2023 Dynasty Baseball Rankings


I’m not sure why I signed up to write our shortstops to avoid article. Shortstops are wonderful. This is a deep position loaded with present and future stars. Rather than avoid them, maybe stock up on them and use them in your MI and UT positions as well as SS.

Something to keep in mind, however, is that MLB shortstops are often so freakishly athletic that they manage to succeed despite significant flaws in their approach at the plate. That works great through their 20s, but as they age those flaws can get exposed. I hate to pick on the two players below because they’re both fun as hell to watch, but be wary as they enter their 30s.

Tim Anderson, Chicago White Sox (AGE: 30, RANK: 17)

Tim Anderson has batted over .300 for four straight seasons, which is pretty remarkable considering his K-rate was over 20% for three of them. He’s been able to make up for his whiffing ways with insanely high BABIPs, including a .399 mark in 2019. That number was assumed to be luck-driven, and while perhaps it was a little bit, he’s had BABIPs of .383, .372 and .347 since. His trick is beating out groundballs – his 70 infield hits rank fourth in MLB over that four-year span.

Anderson did one very encouraging thing in 2022, cutting his K-rate to 15.7%. That would be more exciting if it didn’t also come with an .093 ISO and just six home runs, both career lows. His average launch angle declined for the fourth straight year. He made more contact, but not good contact.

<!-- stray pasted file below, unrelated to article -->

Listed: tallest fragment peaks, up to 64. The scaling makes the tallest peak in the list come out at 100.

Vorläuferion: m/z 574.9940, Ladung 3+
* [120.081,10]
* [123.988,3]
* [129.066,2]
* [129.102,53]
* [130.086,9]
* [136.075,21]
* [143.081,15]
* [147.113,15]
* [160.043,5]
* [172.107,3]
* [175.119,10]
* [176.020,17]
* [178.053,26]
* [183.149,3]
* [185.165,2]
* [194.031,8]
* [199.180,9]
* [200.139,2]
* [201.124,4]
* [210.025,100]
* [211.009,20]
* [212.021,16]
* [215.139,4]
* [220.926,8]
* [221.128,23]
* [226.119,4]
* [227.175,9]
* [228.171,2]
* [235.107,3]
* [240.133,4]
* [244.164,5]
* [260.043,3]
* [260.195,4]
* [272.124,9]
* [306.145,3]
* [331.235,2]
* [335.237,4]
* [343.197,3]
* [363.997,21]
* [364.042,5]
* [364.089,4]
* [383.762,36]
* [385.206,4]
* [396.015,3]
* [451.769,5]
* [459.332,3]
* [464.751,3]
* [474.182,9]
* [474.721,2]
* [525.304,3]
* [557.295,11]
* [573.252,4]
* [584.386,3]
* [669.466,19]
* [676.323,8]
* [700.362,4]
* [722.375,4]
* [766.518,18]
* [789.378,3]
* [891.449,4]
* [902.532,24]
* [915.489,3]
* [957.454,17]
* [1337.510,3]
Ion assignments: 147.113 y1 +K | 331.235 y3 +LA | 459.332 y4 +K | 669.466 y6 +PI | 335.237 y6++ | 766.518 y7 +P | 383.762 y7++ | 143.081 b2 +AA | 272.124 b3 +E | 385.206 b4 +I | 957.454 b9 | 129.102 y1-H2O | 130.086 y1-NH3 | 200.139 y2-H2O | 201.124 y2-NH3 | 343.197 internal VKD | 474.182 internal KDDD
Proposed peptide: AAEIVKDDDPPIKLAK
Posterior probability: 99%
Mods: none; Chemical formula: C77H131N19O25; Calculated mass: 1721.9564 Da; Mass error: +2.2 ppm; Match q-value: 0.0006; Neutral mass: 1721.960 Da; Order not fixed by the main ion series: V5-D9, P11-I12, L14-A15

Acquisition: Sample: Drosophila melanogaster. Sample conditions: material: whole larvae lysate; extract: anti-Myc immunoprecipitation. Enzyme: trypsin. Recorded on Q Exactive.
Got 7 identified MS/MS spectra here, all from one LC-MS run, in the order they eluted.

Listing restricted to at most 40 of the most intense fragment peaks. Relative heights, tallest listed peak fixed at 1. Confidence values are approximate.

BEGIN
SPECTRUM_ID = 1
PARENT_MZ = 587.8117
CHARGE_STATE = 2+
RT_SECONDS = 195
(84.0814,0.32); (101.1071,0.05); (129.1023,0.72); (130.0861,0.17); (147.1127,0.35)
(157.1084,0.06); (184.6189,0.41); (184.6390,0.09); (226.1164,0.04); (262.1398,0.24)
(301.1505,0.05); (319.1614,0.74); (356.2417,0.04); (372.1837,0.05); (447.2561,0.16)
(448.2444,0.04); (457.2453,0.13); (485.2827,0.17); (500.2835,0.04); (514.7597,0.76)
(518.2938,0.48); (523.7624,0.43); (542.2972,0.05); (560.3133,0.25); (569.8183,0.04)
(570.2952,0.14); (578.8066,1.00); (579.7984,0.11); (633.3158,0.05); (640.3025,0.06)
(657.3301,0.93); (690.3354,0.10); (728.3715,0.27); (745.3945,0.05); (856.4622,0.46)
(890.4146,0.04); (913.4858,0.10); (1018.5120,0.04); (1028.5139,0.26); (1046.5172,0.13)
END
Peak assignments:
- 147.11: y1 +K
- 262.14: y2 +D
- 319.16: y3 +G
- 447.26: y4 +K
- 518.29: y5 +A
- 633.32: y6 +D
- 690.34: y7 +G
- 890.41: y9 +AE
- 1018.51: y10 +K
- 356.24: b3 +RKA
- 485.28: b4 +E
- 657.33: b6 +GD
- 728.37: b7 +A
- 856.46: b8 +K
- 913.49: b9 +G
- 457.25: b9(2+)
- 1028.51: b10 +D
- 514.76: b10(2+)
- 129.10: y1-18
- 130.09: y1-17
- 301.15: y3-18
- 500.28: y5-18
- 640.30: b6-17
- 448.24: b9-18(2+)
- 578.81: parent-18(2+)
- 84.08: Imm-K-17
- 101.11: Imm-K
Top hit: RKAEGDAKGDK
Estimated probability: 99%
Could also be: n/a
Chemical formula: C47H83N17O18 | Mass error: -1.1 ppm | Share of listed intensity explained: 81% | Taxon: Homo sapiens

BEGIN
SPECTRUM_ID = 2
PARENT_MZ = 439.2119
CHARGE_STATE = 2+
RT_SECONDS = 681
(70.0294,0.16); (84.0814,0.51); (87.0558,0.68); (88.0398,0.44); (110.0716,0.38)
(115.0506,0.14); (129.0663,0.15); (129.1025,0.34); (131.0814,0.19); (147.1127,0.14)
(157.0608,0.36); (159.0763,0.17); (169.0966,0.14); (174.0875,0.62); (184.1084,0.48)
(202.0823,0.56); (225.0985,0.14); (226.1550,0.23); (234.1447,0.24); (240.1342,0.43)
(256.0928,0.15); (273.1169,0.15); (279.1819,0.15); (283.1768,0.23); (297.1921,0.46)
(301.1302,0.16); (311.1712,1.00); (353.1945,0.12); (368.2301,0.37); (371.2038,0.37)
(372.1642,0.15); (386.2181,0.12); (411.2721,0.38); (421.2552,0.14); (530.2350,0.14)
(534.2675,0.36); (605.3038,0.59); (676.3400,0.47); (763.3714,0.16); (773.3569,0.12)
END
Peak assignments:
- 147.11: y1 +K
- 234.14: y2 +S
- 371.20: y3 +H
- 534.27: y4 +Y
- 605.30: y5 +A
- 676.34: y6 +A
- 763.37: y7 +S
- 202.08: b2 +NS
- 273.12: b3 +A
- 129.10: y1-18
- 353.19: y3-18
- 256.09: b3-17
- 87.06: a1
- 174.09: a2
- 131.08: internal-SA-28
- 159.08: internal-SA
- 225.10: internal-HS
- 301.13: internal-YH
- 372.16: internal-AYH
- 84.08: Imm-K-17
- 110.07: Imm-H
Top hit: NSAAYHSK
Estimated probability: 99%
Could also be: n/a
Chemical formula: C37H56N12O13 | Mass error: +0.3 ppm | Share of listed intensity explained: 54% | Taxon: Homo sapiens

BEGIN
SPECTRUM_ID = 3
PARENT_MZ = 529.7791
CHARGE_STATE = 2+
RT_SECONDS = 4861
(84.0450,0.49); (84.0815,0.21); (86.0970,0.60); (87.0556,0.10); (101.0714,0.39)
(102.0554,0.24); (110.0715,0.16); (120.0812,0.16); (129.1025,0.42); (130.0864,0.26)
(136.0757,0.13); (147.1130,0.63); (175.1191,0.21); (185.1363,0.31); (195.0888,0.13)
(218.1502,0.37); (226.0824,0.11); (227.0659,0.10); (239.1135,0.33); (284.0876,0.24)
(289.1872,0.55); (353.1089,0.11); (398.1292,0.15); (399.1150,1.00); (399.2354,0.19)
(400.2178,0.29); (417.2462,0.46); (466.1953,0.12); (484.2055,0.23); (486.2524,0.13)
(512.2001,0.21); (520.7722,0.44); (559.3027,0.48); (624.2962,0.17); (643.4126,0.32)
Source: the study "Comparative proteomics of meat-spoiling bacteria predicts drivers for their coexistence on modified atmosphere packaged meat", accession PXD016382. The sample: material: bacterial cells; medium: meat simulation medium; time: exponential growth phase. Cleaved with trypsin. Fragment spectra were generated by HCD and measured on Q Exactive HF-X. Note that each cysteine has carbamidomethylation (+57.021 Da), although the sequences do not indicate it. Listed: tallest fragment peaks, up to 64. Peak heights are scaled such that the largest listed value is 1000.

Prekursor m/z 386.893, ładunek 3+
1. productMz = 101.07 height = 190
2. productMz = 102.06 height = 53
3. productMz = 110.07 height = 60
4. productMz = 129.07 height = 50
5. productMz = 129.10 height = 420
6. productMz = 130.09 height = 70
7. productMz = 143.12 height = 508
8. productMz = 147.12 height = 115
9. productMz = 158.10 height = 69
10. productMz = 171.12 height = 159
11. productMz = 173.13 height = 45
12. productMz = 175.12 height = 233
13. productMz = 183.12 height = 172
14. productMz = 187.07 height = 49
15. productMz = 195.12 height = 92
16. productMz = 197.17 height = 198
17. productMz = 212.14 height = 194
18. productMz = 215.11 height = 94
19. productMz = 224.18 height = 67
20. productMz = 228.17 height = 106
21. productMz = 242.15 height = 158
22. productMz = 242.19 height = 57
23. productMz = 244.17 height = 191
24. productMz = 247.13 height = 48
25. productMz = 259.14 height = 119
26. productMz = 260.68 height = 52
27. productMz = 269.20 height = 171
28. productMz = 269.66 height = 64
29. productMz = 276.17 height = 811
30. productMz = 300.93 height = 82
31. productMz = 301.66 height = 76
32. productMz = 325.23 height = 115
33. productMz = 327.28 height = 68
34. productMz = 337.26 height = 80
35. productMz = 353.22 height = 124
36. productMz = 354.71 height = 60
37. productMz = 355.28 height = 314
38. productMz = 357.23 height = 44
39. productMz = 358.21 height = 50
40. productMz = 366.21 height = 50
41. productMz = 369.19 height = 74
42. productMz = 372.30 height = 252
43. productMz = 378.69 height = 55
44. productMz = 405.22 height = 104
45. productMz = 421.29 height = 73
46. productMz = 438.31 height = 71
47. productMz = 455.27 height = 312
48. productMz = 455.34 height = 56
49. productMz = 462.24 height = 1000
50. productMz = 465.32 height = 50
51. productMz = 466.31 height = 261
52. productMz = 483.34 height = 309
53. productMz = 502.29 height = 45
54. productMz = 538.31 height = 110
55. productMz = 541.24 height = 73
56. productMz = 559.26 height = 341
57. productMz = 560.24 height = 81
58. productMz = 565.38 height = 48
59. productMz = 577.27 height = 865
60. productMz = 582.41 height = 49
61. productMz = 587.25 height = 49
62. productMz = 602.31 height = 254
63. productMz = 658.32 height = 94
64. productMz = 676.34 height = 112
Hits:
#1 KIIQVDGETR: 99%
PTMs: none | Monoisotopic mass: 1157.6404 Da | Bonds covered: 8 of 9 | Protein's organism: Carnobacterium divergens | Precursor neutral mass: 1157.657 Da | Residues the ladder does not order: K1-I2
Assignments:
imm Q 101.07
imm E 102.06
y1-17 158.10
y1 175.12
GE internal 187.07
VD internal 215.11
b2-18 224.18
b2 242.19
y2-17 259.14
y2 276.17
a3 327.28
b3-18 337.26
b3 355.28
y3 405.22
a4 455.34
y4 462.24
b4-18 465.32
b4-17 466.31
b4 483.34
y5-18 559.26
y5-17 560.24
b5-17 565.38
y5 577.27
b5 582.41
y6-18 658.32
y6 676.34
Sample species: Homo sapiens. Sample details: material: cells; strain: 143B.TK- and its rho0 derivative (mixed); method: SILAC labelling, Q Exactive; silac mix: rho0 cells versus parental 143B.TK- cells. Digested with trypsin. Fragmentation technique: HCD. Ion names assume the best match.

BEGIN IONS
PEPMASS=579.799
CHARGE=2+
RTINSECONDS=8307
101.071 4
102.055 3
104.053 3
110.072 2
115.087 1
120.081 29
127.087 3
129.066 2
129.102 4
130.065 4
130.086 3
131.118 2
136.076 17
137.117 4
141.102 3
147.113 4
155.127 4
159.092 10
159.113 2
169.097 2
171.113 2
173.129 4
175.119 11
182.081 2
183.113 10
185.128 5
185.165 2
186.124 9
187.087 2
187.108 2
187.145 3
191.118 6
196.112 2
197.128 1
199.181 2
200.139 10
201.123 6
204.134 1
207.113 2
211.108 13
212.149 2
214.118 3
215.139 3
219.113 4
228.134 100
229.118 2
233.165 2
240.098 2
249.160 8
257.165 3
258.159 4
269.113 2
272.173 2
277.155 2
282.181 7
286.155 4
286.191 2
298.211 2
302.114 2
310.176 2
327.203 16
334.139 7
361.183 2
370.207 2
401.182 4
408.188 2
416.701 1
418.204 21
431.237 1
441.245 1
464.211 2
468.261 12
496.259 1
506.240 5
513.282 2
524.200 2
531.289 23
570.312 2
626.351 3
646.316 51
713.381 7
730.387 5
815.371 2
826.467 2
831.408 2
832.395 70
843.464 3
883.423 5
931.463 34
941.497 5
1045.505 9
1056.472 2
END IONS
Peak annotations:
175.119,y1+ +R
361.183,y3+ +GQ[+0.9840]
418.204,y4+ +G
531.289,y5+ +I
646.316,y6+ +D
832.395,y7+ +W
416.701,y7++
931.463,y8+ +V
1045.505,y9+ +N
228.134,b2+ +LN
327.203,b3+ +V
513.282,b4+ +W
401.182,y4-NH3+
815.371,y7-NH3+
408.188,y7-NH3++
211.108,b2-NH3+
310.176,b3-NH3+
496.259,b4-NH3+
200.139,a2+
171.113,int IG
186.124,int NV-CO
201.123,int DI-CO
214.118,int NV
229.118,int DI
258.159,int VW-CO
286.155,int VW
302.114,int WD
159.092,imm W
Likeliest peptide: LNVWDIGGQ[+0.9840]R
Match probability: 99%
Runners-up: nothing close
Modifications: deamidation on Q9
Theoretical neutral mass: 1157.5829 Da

Anderson’s sprint speed has taken a slight hit over the past two years, going from the 90th percentile range to around 75th. That’s a problem for someone who relies on his speed not just to steal bases and score runs, but to get on base in the first place. Players generally don’t get faster in their 30s, so he’ll need to improve elsewhere to avoid a steep decline. I hope that happens, but I’m not willing to bet on it.

Javier Baez, Detroit Tigers (AGE: 30, RANK: 27)

Javier Baez has a few things in common with Tim Anderson. He rarely walks, hits a lot of grounders, and relies on his speed to get infield hits. He also strikes out way more often, and hits in a worse lineup in a worse park. His only advantage over Anderson is power, and even that might be fading – his 112.1 max exit velocity last season was the worst of his career.

Baez can still be tempting despite all his flaws. He slashed .293/.322/.509 in September, teasing the possibility of a bounce-back. He’s done it before, following his disastrous 2020 with a 31-homer, 18-steal season. Maybe if he slips far enough in a redraft league I’d take the gamble, but we’re talking dynasty here. Expect any revival to be short-lived.

The Author

Ben Sanders

Ben Sanders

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